The results of the simulations also show that if the companion travels around the star at a more extended orbit, it forms a single spiral structure created by its wake, but punctuated by undulations due to the pulsations.

Fig 1: These images show four different possible patterns that could emerge around a giant star, orbited by a nearby giant planet. Each image shows a broad expanse of space — billions of miles across — with the star as a black orb at the centre. The companion is too small to see clearly at this scale, but it creates a visible wake behind it as it travels through the gas and dust that fill the circumstellar environment. The gas is coloured shades of green and blue, with green gas moving faster than blue. It’s in the green gas that we see different possible patterns: two-armed, three-armed, and four-armed spirals. Credit: Elias Aydi/MSU

Fig2: If the companion ends up far enough from the star, a spiral with a single arm would be seen. Credit: Elias Aydi/MSU

The team used the smoothed particles hydrodynamic method, a computational method used to simulate the mechanics of fluid flows, to produce the simulations and simulate the interaction between the stellar pulsations with the nearby companion. “This is the first time such simulations are done in 3D and it took weeks up to months of computational time to run each one of these simulations on a super-computer”, Aydi said. A super-computer or a computer cluster is the equivalent of ~hundreds of computers working together, performing calculations to solve the fluid equations.” If we ran these simulations on a normal, commercial laptop or desktop instead,  we would have to wait thousands of years for an answer”, Aydi added.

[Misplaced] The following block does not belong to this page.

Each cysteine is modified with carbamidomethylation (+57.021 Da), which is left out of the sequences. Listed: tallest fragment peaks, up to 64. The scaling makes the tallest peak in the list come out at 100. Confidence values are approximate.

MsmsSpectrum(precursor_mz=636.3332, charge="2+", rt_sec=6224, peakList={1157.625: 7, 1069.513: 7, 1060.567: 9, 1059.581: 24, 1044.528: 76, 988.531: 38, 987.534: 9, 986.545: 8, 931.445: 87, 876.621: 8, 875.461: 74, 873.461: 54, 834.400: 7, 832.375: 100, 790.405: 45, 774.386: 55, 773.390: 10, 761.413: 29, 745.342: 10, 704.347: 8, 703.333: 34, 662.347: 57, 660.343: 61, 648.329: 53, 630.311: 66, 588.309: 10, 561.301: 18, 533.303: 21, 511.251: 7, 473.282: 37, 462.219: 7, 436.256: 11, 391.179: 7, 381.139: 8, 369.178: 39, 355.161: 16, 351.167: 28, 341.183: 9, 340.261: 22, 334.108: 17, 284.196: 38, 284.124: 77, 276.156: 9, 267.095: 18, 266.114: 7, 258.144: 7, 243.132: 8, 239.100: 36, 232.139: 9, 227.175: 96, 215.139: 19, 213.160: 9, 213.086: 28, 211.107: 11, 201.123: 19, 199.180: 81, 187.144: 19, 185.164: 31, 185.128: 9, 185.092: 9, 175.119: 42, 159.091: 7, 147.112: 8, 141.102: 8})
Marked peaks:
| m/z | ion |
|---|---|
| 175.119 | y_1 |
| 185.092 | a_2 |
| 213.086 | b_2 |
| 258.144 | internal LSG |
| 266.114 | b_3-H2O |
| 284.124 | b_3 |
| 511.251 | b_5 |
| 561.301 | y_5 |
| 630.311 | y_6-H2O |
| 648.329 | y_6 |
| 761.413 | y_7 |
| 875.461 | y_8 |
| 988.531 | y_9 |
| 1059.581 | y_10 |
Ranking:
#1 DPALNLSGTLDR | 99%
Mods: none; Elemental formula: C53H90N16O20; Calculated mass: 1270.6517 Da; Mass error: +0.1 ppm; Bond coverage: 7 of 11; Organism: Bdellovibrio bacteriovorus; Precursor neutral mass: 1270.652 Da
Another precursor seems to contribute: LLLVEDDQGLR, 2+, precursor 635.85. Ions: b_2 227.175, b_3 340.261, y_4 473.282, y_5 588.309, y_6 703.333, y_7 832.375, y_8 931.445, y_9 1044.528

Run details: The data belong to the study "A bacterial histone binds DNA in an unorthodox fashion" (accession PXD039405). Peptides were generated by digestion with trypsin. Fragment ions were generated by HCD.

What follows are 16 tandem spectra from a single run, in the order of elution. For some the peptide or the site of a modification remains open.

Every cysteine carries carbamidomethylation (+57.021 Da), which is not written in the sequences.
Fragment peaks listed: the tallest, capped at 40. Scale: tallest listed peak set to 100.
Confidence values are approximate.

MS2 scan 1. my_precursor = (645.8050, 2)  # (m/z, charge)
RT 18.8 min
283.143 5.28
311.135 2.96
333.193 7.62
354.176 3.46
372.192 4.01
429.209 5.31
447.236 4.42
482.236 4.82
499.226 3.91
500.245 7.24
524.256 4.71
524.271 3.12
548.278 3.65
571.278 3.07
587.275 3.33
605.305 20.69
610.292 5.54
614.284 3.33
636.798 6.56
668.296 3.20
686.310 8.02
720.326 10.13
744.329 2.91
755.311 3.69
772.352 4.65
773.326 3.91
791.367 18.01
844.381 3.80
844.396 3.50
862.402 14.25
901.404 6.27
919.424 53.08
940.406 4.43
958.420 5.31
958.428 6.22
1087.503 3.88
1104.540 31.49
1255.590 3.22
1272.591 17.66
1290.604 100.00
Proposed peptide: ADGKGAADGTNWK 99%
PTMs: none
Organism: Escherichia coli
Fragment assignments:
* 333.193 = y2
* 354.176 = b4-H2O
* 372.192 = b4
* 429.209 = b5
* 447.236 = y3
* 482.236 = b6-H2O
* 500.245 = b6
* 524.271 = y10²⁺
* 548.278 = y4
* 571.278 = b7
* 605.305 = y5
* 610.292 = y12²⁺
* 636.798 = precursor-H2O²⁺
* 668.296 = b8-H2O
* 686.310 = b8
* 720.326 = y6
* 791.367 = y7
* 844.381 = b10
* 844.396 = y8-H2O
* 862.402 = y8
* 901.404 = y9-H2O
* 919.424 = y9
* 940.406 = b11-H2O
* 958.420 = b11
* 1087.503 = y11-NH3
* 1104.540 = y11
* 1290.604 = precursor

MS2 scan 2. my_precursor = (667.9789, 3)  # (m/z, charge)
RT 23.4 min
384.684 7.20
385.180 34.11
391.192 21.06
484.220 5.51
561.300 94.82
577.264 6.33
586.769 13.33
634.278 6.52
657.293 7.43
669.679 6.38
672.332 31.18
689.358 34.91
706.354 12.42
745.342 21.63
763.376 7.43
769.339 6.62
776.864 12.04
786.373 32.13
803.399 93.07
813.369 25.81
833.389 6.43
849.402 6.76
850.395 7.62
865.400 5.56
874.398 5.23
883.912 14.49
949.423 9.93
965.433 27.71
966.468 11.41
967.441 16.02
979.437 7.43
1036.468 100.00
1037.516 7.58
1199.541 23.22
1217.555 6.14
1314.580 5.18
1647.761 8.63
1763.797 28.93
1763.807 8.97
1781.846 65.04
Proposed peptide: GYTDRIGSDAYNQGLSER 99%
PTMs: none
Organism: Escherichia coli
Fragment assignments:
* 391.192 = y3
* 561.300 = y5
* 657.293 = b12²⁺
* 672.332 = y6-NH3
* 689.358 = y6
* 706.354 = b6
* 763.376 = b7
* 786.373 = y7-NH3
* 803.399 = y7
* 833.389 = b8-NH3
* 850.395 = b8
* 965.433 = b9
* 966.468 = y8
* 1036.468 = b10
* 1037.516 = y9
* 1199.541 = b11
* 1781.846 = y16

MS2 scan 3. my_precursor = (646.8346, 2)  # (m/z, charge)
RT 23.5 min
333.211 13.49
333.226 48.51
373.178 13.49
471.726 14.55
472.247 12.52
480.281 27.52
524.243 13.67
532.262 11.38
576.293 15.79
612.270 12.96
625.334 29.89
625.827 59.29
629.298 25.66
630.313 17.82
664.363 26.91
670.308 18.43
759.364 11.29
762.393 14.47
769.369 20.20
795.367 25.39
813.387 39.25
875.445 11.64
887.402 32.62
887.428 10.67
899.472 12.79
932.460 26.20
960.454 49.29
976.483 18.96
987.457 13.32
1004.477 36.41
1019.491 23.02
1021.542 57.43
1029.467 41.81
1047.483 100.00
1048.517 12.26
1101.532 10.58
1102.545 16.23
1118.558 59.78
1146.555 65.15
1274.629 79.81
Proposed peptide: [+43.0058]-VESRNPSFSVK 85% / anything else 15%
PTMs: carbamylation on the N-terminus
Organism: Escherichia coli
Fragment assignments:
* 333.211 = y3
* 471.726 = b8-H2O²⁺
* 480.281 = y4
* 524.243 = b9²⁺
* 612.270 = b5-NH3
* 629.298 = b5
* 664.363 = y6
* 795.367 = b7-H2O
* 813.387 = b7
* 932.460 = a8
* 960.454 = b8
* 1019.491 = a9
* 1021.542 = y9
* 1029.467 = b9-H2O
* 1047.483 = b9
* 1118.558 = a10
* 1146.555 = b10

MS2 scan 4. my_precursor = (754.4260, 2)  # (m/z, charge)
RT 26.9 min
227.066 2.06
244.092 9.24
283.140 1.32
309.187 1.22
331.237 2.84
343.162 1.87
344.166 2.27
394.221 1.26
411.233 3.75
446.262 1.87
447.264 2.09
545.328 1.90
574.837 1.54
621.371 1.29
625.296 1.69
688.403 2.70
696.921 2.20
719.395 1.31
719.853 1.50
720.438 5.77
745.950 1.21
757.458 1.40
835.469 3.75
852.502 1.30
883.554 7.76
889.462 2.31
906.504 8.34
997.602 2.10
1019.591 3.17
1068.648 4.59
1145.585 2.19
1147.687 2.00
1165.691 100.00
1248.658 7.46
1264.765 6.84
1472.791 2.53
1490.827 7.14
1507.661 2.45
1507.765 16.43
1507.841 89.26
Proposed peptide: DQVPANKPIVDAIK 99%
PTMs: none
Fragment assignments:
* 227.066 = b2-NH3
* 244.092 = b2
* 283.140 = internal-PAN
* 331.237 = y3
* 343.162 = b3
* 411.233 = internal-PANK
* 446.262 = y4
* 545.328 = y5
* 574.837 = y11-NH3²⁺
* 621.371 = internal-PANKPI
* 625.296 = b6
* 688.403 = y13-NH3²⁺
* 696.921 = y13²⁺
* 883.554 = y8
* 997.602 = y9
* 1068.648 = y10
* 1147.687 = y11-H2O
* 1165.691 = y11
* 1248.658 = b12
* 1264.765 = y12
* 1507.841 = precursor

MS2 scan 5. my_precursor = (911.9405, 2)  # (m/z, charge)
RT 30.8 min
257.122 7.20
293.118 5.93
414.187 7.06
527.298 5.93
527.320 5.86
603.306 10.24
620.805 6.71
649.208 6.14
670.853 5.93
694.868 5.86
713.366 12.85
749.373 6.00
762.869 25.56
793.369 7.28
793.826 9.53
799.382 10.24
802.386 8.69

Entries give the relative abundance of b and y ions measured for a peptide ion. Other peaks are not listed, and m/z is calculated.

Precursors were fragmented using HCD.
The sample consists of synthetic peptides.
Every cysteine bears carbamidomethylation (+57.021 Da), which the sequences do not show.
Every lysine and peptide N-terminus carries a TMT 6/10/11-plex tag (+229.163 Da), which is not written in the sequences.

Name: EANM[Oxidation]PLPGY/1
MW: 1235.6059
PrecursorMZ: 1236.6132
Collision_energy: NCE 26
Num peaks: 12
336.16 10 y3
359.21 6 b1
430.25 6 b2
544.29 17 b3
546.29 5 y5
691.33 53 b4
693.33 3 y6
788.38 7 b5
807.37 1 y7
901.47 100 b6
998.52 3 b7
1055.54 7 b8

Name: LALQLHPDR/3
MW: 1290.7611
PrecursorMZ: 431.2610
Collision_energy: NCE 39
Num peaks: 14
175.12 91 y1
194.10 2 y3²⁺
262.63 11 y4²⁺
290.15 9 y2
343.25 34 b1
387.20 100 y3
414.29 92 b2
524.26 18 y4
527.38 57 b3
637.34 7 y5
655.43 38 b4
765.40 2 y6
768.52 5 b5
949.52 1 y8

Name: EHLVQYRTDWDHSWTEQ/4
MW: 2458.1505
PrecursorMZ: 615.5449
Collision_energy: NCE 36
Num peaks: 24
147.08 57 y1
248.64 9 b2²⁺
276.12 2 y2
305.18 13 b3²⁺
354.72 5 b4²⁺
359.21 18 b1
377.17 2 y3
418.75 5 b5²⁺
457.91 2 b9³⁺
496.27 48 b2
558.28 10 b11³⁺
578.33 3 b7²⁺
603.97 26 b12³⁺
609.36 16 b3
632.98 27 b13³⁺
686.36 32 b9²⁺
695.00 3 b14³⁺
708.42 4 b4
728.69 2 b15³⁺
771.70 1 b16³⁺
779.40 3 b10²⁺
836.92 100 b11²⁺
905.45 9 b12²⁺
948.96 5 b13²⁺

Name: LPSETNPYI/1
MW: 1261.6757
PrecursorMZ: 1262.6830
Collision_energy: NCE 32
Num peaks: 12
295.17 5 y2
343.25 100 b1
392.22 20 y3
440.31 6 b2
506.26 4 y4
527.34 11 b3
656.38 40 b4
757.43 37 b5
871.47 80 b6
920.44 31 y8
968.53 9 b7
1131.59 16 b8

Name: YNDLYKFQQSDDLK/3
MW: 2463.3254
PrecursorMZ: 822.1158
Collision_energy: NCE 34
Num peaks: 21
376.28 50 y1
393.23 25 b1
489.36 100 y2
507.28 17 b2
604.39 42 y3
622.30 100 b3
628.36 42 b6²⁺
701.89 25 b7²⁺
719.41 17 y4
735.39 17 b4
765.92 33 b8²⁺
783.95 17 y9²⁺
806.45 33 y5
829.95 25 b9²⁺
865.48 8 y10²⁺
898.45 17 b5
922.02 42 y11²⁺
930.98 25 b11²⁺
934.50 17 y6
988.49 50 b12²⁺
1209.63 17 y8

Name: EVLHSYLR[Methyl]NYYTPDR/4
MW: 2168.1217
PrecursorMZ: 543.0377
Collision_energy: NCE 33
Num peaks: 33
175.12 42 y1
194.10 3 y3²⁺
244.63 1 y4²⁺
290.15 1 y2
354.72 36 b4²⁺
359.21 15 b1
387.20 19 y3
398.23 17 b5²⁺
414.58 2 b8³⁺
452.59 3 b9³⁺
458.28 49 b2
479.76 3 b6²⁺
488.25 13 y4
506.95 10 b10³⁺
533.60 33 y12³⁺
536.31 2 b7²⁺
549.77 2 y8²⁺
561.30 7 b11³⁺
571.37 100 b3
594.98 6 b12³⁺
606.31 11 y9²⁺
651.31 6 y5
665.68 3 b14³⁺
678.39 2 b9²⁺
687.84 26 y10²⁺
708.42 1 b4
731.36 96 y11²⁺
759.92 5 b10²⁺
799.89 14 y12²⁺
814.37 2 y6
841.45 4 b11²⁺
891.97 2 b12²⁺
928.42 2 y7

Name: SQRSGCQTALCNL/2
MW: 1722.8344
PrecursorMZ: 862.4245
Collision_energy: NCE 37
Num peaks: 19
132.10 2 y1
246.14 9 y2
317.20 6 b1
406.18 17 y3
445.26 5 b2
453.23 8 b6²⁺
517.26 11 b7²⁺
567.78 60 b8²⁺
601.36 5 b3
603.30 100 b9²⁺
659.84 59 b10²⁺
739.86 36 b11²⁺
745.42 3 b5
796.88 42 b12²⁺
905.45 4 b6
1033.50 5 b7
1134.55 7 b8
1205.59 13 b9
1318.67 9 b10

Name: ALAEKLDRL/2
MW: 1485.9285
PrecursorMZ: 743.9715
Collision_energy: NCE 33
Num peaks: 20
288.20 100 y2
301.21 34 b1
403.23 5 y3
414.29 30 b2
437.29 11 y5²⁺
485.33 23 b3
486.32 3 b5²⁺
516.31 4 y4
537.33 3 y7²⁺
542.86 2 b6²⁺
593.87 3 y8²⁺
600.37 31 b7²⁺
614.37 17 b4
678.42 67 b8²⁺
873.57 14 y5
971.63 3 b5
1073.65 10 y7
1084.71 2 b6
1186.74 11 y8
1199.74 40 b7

When our Sun runs out of fuel in its core and turns into a giant, pulsating star, the stellar pulsation might interact with the giant, gaseous planets in our solar system, such as Jupiter. The team suggests that if Jupiter ends up in a nearby orbit around the future giant Sun and if there is a resonance between Jupiter’s orbital period and the solar pulsations, multiple spiral structures might form around the Sun. If Jupiter ends up in an extended orbit around the Sun, a single spiral arm might form.


While such multiple spiral structures have not yet been observed, single spiral structures have been observed frequently around red giant stars, but these are due to the interaction of the star with a more massive, binary star companion in a very wide orbit dozens of times the distance Sun-Earth. However, the team hopes that with current and future high-resolution and high-sensitivity facilities such as the Atacama Large Millimeter/submillimeter Array (ALMA) in Chile or the recently launched NASA’s James Webb Space Telescope (JWST), we might start observing such multiple spiral structures around giant, evolved stars.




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Dr Elias Ayd (MSU) –

Prof Shazrene Mohamed (UM) –

Dr Daniel Cunnama (SAAO) –